The photo shown above was most likely taken at one of the recording sessions for this set, as no other set included these artists, and the acoustic recording horn is evident. The photo was included on the sleeve of the Pearl LP re-issue, as well as other places. Robert Morrison observes:
"The Board Room"
With the detail discernable in the above photo, it is now possible to see that it was not taken in a studio during an actual recording session, but was in fact a mock-up publicity photo posed for the camera in front of the tiled fire-place in the Board Room of the HMV factory at Hayes in Middlesex as the captioned photo below (from the book Opera at Home [The Gramophone Company, Ltd., London, 1925]), readily proves; and it may have been taken as late as 1925 to promote the release of the Princess Ida recordings in that year, (i.e., post February 1925, when a retake of the Act II trio, "I am a maiden," was recorded for the set in the London studios.)
After this Ida, the Company evidently had plans to record The Sorcerer, Trial By Jury, and even Cox & Box. However, the age of electrical records had dawned, and the Company decided instead to start recording the operas over again using the new technology, starting with The Mikado. So, this would be the last G&S recording of the acoustical era, and the less-popular operas would have to wait a little longer for their turn in the recording studio.
As shown below, Pearl re-issued this recording on LP. Three publishers have published CD transfers. Those by Chris Webster and Jim Lockwood are your best bets.
|1999||Sounds on CD||CD||VGS 209|
|1999||78s 2 CD||CD||GS05|
|1999||Opera Classics||CD-ROM||AE205||CD-ROM titled "From Which We Came," including numerous early recordings of opera. The G&S content (which is only a fraction of what's on the disc) includes the HMV acoustical recordings of The Mikado, H.M.S Pinafore, Princess Ida, and Ruddigore. Note that this CD can be played only on a computer, not on a conventional audio player.|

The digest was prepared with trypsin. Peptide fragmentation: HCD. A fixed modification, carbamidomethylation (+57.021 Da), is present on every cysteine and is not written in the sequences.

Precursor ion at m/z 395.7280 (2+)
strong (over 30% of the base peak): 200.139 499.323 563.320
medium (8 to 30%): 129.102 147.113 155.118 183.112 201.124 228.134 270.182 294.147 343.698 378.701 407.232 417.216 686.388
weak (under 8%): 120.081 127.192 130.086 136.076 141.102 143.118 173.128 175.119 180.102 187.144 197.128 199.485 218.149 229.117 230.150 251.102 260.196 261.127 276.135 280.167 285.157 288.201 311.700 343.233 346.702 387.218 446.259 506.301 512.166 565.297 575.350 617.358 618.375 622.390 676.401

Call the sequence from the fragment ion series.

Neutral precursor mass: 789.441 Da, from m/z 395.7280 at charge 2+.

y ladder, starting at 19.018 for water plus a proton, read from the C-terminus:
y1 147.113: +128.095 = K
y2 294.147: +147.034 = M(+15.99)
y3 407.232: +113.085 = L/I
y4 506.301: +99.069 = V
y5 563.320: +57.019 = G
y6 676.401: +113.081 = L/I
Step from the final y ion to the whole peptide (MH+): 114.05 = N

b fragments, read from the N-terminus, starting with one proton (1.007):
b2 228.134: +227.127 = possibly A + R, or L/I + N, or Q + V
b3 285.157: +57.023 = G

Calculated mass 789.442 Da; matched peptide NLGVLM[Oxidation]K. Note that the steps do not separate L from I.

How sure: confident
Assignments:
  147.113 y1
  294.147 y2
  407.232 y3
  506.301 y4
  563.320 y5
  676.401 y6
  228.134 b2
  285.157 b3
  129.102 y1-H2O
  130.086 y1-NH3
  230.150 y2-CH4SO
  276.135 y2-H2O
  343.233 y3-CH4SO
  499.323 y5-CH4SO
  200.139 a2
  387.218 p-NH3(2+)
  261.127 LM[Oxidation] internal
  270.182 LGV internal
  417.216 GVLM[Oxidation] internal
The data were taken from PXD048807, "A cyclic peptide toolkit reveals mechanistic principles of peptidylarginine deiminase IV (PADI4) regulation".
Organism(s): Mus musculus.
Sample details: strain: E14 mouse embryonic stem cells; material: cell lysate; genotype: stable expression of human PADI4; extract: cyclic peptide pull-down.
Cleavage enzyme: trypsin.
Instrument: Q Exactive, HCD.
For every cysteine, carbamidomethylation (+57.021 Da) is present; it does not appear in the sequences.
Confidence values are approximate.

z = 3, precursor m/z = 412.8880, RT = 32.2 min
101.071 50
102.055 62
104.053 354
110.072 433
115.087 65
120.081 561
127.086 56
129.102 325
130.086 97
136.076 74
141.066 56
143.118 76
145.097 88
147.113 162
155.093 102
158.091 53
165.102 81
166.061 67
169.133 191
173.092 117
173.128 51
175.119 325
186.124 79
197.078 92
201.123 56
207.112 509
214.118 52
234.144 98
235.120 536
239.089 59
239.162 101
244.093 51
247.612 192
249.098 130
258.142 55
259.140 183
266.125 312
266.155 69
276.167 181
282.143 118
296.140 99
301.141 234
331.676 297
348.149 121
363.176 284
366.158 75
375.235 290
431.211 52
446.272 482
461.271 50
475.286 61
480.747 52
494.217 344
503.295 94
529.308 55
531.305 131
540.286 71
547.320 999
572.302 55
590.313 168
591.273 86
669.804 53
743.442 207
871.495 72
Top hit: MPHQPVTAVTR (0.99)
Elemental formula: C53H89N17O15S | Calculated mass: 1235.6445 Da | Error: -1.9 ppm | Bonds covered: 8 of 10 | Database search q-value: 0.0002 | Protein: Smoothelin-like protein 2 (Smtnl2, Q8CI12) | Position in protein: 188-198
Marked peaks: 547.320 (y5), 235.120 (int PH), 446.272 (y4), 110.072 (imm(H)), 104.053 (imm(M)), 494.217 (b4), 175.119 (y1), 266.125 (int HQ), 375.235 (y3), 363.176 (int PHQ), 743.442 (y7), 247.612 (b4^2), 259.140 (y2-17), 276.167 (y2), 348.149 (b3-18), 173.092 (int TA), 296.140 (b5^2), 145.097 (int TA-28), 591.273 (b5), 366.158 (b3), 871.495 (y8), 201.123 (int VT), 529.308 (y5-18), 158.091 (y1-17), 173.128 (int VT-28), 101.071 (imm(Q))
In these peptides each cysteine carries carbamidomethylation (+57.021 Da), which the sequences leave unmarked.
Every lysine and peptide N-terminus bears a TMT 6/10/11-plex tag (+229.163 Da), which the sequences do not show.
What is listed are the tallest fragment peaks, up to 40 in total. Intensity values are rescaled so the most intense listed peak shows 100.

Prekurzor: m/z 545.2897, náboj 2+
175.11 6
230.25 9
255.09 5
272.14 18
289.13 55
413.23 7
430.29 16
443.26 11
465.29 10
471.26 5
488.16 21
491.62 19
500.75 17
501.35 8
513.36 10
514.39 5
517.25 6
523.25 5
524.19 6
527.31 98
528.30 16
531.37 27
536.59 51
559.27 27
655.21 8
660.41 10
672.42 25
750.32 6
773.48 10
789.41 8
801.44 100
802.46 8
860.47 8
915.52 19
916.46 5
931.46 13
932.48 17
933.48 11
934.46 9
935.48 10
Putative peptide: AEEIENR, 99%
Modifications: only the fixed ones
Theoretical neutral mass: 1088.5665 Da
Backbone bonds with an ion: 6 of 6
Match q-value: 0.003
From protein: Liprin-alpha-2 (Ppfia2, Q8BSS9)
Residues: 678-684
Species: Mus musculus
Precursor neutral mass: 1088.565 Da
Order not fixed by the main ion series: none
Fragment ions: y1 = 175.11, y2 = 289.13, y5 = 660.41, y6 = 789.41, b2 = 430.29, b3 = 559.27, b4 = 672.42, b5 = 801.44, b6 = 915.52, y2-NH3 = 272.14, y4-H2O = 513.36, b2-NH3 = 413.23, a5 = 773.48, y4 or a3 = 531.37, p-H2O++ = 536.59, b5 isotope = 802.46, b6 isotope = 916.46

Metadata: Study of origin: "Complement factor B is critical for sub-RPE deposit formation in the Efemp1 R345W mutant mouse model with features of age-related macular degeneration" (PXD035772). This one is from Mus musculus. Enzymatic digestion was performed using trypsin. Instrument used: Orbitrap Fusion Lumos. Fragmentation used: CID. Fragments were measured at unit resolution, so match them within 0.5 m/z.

|1||Cc5230-1||Overture||15 Oct 24|
|2||Cc5216-2||Search throughout the panorama||14 Oct 24|
|3||Cc5226-1||Today we meet...Ida was a twelvemonth old||15 Oct 24|
|4||Cc5201-3||From the distant panorama||10 Oct 24|
|5||Cc5202-2||If you give me your attention||10 Oct 24|
|6||Cc5214-2||Come, Cyril, Florian||14 Oct 24|
|7||Cc5229-3||Towards the empyrean heights||15 Oct 24|
|8||Cc5210-2||Mighty maiden with a mission||13 Oct 24|
|9||Cc5227-3||Come, mighty Must||15 Oct 24|
|10||Cc5206-2||Gently, gently||13 Oct 24|
|11||Cc5208-4||I am a maiden||23 Feb 25|
|12||Cc5207-1||A lady fair, of lineage high||13 Oct 24|
|13||Cc5213-2||Now, wouldn't you like to rule the roast||14 Oct 24|
|14||Cc5209-2||Would you know the kind of maid||13 Oct 24|
|15||Cc5203-2||Madam, without the castle walls||10 Oct 24|
|16||Cc5205-1||Be reassured, nor fear his anger blind||10 Oct 24|
|17||Cc5228-2||Death to the invader||15 Oct 24|
|18||Cc5215-2||Whene'er I spoke sarcastic joke||14 Oct 24|
|19||Cc5204-2||When anger spreads his wing||10 Oct 24|
|20||Cc5217-2||This is our duty plain||14 Oct 24|
- Francis inadvertently omits side 3, but I have filled in the details from other sources.
- Francis says that George W. Byng conducts side 11; Harry Norris conducts the rest. Except for side 11, the recording was made over a six-day period in October, 1924. Side 11 was recorded on February 23, 1925. Given that this was a fourth take (indicated by the "-4" suffix on the matrix number), the logical assumption is that the side was recorded in October but was found unacceptable, so the three singers had to come in and redo it.
- Sides 5, 9 & 18 were included on Pearl's Art of the Savoyard, Volume 1.
- Sides 9 & 13 were included on Arabesque's LP reissue of the 1931 Ruddigore.